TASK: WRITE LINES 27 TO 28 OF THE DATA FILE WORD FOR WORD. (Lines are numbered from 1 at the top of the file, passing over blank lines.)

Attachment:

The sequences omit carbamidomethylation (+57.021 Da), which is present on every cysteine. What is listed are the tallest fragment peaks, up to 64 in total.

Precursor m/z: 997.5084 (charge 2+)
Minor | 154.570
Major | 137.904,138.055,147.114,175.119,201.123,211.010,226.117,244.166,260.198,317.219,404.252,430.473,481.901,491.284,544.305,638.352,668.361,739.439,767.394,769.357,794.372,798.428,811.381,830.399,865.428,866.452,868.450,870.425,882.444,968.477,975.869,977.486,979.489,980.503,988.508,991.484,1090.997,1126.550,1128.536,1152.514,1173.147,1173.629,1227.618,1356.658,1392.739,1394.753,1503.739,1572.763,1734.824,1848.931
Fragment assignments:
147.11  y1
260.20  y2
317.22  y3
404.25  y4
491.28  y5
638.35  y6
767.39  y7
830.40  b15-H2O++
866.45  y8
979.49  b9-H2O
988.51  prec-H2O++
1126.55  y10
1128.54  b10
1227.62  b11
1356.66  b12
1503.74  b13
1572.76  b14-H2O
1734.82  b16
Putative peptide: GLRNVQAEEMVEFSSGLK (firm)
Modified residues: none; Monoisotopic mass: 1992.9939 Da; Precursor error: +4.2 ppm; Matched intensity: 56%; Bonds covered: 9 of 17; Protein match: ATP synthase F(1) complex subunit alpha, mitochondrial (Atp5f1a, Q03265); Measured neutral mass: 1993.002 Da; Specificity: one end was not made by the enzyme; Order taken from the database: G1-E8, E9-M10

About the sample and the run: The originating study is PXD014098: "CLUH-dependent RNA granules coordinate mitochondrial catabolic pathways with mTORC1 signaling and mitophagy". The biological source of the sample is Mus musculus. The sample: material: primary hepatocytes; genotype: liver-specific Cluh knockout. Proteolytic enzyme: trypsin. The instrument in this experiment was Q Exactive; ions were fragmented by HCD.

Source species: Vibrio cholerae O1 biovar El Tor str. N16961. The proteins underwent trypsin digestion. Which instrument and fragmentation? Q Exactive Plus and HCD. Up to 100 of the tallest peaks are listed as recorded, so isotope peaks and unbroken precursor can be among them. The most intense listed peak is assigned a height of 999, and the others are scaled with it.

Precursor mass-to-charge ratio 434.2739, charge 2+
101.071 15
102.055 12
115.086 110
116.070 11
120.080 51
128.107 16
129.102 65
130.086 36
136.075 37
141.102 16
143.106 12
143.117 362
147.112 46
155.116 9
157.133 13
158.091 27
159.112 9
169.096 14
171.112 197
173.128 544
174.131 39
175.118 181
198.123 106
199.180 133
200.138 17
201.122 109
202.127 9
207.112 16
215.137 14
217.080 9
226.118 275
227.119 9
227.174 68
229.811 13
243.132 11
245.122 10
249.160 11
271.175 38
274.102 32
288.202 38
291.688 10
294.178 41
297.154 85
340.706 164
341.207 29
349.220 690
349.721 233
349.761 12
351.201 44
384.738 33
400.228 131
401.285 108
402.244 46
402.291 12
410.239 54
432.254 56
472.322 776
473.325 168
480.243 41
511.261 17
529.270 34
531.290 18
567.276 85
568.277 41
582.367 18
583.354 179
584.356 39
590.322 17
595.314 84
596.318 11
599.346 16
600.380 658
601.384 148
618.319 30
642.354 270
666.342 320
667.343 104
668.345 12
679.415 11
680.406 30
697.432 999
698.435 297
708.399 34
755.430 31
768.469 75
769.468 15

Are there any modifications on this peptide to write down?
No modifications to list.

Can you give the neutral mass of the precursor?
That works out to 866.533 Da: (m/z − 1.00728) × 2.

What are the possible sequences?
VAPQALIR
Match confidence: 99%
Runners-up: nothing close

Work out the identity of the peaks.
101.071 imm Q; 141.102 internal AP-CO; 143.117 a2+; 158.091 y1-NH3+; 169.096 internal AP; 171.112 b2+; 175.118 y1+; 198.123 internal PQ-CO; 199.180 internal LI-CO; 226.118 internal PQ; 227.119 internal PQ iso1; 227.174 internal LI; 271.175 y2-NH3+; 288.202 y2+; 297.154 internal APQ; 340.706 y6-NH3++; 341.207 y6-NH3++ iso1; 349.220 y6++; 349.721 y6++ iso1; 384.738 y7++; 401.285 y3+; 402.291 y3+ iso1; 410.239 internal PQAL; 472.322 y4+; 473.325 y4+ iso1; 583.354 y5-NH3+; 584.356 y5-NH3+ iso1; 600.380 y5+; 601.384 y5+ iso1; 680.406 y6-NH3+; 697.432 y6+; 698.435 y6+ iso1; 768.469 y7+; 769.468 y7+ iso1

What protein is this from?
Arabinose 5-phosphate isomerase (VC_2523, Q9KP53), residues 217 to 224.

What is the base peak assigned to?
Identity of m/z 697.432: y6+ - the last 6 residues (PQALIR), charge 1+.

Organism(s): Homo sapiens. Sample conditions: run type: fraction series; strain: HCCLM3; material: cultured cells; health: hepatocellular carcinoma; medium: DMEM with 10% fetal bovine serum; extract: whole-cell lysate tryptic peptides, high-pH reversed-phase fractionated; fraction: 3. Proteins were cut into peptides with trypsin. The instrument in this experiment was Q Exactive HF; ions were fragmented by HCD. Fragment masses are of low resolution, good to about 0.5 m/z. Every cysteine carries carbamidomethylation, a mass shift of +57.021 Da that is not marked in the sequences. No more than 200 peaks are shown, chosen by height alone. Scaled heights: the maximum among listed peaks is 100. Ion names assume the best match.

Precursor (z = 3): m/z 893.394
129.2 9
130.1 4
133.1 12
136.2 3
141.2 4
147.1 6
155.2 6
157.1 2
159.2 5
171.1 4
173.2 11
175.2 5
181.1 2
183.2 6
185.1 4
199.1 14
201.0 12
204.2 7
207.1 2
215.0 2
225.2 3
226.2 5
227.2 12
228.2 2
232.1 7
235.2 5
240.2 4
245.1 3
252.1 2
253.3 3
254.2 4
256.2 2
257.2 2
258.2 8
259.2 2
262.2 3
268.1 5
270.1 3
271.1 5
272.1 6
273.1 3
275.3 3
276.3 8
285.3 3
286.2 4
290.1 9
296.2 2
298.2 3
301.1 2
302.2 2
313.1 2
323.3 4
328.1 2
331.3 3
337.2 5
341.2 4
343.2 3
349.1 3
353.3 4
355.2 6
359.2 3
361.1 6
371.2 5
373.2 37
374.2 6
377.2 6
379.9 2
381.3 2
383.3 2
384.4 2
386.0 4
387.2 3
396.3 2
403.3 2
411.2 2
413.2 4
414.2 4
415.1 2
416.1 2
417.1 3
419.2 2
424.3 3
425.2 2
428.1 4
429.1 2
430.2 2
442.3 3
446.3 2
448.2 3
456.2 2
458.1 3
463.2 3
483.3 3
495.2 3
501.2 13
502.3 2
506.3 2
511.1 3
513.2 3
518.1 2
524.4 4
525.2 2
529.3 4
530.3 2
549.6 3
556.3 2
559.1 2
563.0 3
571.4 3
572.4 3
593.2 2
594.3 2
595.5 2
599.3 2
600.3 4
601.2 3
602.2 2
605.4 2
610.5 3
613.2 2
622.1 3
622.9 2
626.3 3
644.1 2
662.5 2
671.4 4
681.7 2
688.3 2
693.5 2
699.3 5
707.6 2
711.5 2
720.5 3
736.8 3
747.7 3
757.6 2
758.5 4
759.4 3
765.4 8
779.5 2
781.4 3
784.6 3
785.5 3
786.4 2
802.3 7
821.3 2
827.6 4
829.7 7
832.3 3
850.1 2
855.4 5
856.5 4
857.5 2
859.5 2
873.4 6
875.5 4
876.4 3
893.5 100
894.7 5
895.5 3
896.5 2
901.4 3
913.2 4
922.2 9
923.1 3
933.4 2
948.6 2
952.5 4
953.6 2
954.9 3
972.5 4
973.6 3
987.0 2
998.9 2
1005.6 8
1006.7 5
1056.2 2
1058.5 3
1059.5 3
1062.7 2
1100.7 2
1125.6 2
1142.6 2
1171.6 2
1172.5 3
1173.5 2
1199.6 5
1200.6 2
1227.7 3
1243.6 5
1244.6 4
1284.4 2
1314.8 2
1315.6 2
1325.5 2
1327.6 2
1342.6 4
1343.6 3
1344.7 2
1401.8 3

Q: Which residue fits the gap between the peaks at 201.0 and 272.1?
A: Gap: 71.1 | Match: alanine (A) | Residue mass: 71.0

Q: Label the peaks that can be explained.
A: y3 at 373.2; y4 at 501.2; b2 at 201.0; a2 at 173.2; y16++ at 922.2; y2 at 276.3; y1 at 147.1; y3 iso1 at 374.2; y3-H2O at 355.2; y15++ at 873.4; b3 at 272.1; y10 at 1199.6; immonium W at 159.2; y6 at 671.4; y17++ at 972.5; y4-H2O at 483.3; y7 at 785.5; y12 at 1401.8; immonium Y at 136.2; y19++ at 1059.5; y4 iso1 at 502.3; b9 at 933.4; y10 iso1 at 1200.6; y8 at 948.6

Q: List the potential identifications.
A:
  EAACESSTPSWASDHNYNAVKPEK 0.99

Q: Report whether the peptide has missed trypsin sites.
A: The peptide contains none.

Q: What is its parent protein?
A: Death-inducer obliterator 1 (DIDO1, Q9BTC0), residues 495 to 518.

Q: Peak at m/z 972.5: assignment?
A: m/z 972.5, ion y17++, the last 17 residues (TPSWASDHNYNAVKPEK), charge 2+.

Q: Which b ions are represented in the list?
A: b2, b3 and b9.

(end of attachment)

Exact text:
Source species: Vibrio cholerae O1 biovar El Tor str. N16961. The proteins underwent trypsin digestion. Which instrument and fragmentation? Q Exactive Plus and HCD. Up to 100 of the tallest peaks are listed as recorded, so isotope peaks and unbroken precursor can be among them. The most intense listed peak is assigned a height of 999, and the others are scaled with it.

Precursor mass-to-charge ratio 434.2739, charge 2+